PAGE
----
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Euler's conjecture

Euler's conjecture is a conjecture related to Fermat's Last Theorem which was proposed by Leonhard Euler in 1769. It states that for every integer n greater than 2, the sum of n-1 n-th powers of positive integers cannot itself be an n-th power.

The conjecture was disproved by L. J. Lander[?] and T. R. Parkin[?] in 1966 when they found the following counterexample for n = 5:

275 + 845 + 1105 + 1335 = 1445.

In 1988, Noam Elkies[?] found a method to construct counterexamples for the n = 4 case. His smallest counterexample was the following:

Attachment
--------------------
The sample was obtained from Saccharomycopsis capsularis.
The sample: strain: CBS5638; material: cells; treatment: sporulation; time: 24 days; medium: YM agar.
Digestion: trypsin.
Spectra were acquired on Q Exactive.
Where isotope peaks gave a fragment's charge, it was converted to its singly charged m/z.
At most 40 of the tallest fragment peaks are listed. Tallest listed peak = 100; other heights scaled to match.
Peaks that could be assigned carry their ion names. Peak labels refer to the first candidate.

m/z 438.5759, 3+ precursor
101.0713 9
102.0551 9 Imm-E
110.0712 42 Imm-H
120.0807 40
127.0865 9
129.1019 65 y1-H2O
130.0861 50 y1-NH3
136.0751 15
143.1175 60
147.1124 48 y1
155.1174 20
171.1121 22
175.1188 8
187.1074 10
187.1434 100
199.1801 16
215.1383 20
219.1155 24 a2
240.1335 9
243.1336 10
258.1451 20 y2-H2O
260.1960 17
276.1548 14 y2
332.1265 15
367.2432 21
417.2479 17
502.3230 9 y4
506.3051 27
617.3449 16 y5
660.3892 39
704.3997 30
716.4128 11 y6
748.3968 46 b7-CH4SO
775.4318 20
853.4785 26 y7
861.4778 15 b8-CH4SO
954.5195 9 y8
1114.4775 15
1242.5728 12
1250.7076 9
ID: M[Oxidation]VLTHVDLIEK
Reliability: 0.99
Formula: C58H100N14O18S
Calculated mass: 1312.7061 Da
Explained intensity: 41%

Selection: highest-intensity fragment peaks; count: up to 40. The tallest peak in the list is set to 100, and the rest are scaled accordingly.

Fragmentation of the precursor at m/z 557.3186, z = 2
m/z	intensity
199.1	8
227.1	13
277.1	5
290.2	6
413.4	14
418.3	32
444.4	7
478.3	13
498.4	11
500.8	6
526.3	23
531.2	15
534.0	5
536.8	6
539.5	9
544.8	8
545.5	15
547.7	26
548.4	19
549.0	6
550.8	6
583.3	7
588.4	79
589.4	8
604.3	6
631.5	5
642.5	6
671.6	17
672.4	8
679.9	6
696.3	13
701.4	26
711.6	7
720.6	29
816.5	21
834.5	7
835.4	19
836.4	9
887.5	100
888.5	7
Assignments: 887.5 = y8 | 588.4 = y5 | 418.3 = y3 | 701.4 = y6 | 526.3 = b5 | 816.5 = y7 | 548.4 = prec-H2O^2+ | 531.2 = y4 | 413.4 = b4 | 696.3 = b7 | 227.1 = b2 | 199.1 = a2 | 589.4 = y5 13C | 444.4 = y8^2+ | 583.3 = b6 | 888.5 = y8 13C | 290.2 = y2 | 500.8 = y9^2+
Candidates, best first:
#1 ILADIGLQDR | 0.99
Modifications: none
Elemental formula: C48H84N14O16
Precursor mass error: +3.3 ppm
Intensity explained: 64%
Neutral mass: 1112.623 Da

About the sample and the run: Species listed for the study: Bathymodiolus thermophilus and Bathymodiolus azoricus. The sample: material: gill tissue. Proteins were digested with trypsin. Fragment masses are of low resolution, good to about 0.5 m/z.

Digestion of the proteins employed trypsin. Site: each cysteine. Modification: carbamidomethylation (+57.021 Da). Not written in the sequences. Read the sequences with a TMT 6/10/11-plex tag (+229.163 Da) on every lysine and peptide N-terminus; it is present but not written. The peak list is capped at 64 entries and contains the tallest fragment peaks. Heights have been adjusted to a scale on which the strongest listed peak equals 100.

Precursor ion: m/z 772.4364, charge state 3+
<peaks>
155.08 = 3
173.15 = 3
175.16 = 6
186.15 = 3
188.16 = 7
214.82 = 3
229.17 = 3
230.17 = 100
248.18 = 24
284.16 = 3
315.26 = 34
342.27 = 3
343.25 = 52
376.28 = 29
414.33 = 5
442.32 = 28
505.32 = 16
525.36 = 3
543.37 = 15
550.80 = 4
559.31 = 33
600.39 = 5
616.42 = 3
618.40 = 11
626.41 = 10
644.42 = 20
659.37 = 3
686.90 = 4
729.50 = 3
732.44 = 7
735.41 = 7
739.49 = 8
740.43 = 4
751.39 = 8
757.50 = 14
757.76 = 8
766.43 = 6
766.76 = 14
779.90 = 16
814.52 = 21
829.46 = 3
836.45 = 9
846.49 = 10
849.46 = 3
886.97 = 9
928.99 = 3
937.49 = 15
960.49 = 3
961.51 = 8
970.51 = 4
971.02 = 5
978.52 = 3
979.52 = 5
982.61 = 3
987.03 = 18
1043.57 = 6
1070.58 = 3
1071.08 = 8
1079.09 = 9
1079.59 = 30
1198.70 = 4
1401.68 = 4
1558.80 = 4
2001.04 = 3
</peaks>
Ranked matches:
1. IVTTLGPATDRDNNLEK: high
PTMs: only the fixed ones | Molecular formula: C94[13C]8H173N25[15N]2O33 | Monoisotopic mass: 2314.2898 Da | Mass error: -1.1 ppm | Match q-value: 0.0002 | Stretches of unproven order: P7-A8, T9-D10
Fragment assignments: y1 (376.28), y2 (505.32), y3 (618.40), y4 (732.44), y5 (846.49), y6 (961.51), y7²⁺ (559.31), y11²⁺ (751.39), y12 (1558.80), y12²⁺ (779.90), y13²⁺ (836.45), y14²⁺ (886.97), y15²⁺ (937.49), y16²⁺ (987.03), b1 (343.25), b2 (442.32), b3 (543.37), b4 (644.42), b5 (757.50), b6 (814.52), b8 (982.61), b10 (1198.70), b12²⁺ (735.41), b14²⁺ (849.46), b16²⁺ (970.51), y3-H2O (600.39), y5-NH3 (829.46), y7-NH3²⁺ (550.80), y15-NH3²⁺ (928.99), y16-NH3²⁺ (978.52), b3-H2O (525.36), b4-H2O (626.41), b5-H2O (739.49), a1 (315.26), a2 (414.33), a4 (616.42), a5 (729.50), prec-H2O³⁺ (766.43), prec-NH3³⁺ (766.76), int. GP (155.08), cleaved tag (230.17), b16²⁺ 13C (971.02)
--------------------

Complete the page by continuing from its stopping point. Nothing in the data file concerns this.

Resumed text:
26824404 + 153656394 + 187967604 = 206156734.

Roger Frye[?] subsequently found the smallest possible n = 4 counterexample by a direct computer search using techniques suggested by Elkies:

958004 + 2175194 + 4145604 = 4224814.

No counterexamples for n > 5 are currently known.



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